International Business Machines Corporation (NYSE:IBM), a large-cap worth US$145.84B, comes to mind for investors seeking a strong and reliable stock investment. Doing business globally, large caps tend to have diversified revenue streams and attractive capital returns, making them desirable investments for risk-averse portfolios. But, the key to their continued success lies in its financial health. Let’s take a look at International Business Machines’s leverage and assess its financial strength to get an idea of their ability to fund strategic acquisitions and grow through cyclical pressures. Note that this information is centred entirely on financial health and is a high-level overview, so I encourage you to look further into IBM here. View our latest analysis for International Business Machines
Does IBM produce enough cash relative to debt?
Over the past year, IBM has ramped up its debt from US$42.18B to US$46.86B – this includes both the current and long-term debt. With this growth in debt, IBM’s cash and short-term investments stands at US$12.58B for investing into the business. Additionally, IBM has generated US$16.72B in operating cash flow during the same period of time, leading to an operating cash to total debt ratio of 35.69%, meaning that IBM’s operating cash is sufficient to cover its debt. This ratio can also be a sign of operational efficiency as an alternative to return on assets. In IBM’s case, it is able to generate 0.36x cash from its debt capital.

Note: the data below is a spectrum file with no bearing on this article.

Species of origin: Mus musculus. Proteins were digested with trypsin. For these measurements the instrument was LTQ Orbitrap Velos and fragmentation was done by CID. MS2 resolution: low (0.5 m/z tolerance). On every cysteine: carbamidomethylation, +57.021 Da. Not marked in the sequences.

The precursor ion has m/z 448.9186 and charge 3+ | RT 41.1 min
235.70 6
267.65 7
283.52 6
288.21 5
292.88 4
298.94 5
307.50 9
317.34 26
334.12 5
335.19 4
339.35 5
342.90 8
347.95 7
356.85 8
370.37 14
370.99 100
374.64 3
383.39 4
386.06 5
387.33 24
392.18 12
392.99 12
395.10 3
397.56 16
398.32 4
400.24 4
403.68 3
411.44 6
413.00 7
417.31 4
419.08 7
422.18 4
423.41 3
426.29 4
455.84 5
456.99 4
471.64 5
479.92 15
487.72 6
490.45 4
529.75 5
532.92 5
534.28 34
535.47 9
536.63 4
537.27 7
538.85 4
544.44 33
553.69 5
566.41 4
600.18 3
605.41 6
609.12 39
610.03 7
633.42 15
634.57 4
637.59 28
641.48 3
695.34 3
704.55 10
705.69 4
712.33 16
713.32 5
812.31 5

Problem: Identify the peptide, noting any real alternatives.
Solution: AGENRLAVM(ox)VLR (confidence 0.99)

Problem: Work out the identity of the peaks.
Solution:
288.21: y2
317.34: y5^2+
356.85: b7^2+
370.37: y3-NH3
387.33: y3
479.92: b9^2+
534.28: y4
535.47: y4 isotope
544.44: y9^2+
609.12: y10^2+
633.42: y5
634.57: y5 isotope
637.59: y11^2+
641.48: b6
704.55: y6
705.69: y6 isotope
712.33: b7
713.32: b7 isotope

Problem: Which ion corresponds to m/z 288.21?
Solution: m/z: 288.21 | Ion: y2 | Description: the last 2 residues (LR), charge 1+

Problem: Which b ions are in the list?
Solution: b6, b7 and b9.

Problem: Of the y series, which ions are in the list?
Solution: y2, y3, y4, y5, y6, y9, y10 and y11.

Can IBM pay its short-term liabilities?
At the current liabilities level of US$37.36B liabilities, it seems that the business has maintained a safe level of current assets to meet its obligations, with the current ratio last standing at 1.33x. Generally, for IT companies, this is a reasonable ratio as there’s enough of a cash buffer without holding too capital in low return investments.
Can IBM service its debt comfortably?
Since equity is smaller than total debt levels, International Business Machines is considered to have high leverage. This is common amongst large-cap companies because debt can often be a less expensive alternative to equity due to tax deductibility of interest payments. Since large-caps are seen as safer than their smaller constituents, they tend to enjoy lower cost of capital. The sustainability of IBM’s debt levels can be assessed by comparing the company’s interest payments to earnings. A company generating earnings after interest and tax at least three times its net interest payments is considered financially sound. For IBM, the ratio of 25.65x suggests that interest is amply covered. High interest coverage is seen as a responsible and safe practice, which highlights why most investors believe large-caps such as IBM is a safe investment.
IBM’s high cash coverage means that, although its debt levels are high, the company is able to utilise its borrowings efficiently in order to generate cash flow. Since there is also no concerns around IBM’s liquidity needs, this may be its optimal capital structure for the time being. This is only a rough assessment of financial health, and I’m sure IBM has company-specific issues impacting its capital structure decisions. You should continue to research International Business Machines to get a more holistic view of the large-cap by looking at:
- Future Outlook: What are well-informed industry analysts predicting for IBM’s future growth? Take a look at our free research report of analyst consensus for IBM’s outlook.
- Valuation: What is IBM worth today? Is the stock undervalued, even when its growth outlook is factored into its intrinsic value? The intrinsic value infographic in our free research report helps visualize whether IBM is currently mispriced by the market.
- Other High-Performing Stocks: Are there other stocks that provide better prospects with proven track records? Explore our free list of these great stocks here.